Thursday, June 5, 2008

Here comes a censure motion

The power to pass a non-binding censure motion in the upper house has been burning a hole in the DPJ's pocket since the moment it took control of the House of Councillors, and it looks like the DPJ will finally make good on its threat to use it against the Fukuda government.

For those keeping score at home, the DPJ has threatened to pass censure motions in opposition to the use of Article 59 to pass the new anti-terror law, against Ishiba Shigeru for his ministry's handling of the Atago incident, and against the government's use of Article 59 to pass the road construction plan in the HR a second time. The DPJ has yet to follow through on any of these threats.

The significance of an HC censure motion remains unknown, but limited.

Nevertheless, it looks as if the DPJ will make good on its threat and pass a motion against the prime minister on 11 June, in the hope that waiting until next Wednesday will give the DPJ time to pass desired legislation related to compensation for the victims of Aum Shinrikyo and asbestos exposure.

The trigger is reportedly the government's revisions of the new eldercare system — regarding which the HC has just passed a bill calling for scrapping the new system — but this censure motion isn't really about the eldercare system. The eldercare system is simply the last opportunity the DPJ has to pass a censure motion before the term ends. As MTC has argued convincingly, the government has acted quite sensibly in responding to criticism of the new system, while the DPJ has opted for the shortcut of simply demanding a reversion to the old system. Presumably a censure motion should be used to, you know, censure the government for something it has done wrong.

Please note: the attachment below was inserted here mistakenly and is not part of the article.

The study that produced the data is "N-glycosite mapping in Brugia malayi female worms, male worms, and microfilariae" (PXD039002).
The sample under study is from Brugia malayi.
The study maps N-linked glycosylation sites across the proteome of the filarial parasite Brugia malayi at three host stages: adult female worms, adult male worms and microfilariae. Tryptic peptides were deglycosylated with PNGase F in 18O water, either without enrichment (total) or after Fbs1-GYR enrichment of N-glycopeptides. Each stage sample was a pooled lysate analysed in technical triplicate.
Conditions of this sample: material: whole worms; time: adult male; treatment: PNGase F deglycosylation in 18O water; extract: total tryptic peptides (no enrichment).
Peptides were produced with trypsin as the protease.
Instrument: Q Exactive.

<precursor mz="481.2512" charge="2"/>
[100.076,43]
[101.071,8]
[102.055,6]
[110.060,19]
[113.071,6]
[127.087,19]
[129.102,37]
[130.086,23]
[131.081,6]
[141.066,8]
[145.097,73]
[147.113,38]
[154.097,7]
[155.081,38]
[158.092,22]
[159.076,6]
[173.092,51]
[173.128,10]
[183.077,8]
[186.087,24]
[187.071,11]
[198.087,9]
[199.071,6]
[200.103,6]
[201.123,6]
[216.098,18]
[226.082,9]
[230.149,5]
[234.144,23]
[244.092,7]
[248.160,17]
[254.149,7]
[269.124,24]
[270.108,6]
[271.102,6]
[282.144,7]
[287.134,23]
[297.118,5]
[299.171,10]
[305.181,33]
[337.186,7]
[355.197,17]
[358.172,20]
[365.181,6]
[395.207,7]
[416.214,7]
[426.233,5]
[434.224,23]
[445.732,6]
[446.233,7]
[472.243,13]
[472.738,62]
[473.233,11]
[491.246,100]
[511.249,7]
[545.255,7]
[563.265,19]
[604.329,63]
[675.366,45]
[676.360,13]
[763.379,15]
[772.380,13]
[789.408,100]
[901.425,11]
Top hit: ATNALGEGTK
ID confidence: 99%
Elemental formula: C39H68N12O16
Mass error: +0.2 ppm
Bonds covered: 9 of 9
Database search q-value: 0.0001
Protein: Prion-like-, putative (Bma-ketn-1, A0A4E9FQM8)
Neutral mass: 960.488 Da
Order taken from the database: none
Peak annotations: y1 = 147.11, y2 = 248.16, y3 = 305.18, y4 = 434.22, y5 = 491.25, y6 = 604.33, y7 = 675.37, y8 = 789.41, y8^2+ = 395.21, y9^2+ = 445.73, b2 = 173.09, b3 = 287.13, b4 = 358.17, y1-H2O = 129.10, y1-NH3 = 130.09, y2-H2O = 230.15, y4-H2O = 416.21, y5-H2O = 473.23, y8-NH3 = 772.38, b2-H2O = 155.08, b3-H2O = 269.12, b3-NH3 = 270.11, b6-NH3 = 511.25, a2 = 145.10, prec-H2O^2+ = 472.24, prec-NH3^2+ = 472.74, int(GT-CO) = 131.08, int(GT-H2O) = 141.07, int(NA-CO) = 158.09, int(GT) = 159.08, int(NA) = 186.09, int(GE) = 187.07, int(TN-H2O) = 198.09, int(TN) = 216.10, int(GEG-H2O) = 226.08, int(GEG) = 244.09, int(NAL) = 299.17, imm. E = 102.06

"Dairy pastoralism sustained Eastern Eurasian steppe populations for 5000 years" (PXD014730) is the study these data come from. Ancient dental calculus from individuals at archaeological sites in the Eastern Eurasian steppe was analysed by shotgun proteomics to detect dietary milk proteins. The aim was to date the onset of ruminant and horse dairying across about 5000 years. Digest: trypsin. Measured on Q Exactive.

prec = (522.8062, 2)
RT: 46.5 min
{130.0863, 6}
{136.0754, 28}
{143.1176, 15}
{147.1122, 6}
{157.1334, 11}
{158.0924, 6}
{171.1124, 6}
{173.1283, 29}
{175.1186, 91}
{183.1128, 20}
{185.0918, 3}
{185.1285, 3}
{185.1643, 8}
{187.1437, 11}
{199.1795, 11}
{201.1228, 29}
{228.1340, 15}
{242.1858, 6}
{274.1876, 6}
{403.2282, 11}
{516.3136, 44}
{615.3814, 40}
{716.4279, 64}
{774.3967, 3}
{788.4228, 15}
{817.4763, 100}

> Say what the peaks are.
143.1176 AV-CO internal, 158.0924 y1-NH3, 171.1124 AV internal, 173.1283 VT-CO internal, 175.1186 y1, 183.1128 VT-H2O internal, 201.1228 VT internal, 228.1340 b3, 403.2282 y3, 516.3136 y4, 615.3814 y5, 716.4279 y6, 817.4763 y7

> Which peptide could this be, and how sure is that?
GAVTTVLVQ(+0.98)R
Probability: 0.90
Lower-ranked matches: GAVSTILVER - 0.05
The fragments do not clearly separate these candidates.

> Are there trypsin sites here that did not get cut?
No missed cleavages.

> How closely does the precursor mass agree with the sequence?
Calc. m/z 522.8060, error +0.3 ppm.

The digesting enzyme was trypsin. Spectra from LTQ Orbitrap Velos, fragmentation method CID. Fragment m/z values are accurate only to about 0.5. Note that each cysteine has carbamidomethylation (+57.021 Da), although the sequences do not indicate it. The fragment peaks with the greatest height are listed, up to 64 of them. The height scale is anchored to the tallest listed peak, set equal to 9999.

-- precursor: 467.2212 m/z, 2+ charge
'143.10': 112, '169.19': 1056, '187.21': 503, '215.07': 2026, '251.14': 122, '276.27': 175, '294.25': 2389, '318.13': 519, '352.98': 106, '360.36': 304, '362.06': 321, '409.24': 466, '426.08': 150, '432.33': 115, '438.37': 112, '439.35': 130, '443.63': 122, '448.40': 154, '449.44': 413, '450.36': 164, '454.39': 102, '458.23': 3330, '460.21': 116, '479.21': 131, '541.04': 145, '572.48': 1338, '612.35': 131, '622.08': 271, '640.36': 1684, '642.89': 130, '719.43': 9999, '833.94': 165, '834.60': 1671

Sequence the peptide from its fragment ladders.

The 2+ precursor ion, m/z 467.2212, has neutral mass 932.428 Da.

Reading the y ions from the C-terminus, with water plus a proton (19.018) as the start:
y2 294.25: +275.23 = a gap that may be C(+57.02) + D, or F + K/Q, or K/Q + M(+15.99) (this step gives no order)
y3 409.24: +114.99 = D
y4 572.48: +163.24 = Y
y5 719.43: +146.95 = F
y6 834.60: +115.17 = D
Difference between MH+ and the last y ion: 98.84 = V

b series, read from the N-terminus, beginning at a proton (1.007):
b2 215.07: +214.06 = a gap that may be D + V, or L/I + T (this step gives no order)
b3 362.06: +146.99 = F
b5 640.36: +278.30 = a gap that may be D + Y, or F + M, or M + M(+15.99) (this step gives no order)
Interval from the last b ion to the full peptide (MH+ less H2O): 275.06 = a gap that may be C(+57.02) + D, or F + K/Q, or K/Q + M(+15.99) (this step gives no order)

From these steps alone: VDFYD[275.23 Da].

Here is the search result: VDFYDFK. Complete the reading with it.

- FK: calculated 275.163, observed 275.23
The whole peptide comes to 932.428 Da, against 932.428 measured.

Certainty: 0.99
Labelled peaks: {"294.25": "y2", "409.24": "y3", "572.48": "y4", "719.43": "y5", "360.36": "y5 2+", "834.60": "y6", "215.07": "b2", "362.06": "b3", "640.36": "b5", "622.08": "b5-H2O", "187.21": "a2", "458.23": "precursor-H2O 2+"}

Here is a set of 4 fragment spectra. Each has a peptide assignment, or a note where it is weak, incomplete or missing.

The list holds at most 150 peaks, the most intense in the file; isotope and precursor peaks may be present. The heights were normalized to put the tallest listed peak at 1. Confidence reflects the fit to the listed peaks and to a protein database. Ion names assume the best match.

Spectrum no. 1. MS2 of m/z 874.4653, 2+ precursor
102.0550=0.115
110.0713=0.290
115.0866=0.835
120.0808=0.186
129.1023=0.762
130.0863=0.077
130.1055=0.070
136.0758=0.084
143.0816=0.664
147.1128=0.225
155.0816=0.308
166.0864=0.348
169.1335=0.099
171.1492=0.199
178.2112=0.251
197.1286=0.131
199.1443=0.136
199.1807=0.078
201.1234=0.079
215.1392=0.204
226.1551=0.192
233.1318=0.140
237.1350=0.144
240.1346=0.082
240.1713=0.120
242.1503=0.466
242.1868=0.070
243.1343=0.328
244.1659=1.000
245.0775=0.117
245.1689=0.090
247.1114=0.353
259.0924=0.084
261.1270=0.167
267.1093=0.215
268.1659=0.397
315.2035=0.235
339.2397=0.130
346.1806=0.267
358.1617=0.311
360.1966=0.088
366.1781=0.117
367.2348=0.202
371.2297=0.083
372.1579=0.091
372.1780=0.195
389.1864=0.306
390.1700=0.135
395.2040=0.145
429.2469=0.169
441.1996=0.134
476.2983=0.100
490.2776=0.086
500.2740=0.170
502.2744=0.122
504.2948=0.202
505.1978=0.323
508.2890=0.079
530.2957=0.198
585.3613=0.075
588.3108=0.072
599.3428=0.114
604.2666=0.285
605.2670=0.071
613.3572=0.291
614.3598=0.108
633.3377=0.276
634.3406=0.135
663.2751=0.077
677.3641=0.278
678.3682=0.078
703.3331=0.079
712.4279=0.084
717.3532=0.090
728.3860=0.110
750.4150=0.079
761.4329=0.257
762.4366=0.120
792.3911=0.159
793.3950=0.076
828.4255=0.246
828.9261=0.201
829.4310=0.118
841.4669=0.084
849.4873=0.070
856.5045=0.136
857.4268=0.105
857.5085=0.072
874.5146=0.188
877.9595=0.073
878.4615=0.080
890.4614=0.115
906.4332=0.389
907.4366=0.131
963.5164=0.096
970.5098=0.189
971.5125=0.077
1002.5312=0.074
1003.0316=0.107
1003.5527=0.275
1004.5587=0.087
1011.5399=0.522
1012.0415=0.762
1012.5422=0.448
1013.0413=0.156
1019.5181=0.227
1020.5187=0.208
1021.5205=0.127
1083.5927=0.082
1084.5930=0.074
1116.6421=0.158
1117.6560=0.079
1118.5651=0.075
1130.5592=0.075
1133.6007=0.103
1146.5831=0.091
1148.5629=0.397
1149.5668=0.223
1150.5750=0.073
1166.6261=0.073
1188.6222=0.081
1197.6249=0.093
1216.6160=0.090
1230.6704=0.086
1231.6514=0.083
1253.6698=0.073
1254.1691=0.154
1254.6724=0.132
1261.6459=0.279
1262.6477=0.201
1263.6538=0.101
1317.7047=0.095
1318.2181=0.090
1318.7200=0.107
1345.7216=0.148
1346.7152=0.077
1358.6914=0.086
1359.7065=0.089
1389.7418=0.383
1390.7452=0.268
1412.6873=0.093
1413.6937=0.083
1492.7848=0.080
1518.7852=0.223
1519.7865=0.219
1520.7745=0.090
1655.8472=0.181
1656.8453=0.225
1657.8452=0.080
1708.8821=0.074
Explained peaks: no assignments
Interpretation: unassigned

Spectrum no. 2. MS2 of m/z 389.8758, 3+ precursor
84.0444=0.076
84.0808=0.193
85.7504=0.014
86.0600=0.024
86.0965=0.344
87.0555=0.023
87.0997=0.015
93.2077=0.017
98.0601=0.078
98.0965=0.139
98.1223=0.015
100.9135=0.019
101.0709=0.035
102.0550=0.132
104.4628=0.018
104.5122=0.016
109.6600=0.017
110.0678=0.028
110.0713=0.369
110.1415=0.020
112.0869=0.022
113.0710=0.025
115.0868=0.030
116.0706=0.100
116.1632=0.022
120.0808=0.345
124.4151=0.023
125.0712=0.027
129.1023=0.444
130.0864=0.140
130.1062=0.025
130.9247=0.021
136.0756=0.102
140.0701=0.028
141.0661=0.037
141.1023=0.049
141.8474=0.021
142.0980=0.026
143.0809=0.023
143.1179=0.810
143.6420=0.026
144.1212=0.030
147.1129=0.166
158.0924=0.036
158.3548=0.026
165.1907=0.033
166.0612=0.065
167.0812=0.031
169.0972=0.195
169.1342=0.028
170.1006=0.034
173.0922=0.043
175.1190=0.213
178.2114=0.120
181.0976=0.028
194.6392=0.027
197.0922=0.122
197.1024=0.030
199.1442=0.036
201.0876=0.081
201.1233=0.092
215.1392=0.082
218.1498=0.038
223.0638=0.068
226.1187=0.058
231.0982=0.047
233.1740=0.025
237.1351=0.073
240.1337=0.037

This is politicking, plain and simple. Ozawa Ichiro continues to believe that when the HC passes a censure motion, the political world will shake. The government will fall, an election will be held, and the DPJ will sweep into power. He assumes that because this has never happened before, "this is an extreme state of affairs." More likely is that the talk shows and the newspapers will be abuzz about the censure motion for a day or two, the Diet session will end, and attention will shift to the G8 summit.

Perhaps it's best that the DPJ go ahead and pass the motion, so that the non-binding censure motion will lose its mystique and the DPJ can stop trotting out the threat every time the government does something that the DPJ doesn't like.


Bryce said...


The DPJ can make up all the extra-constitutional definitions for their activities they like, if it keeps them entertained. Wish as hard as they might, Fukuda is not the 'president' of Japan and the only vote that counts as far as his job is concerned is the one in the lower house.

Nothing to see here.

MTC said...

bryce -

For the political junkie, however there will be the twisted sense of euphoria at having lived long enough to witness the House of Councillors actually passing a censure motion--something it has failed to do in ten tries since 1992.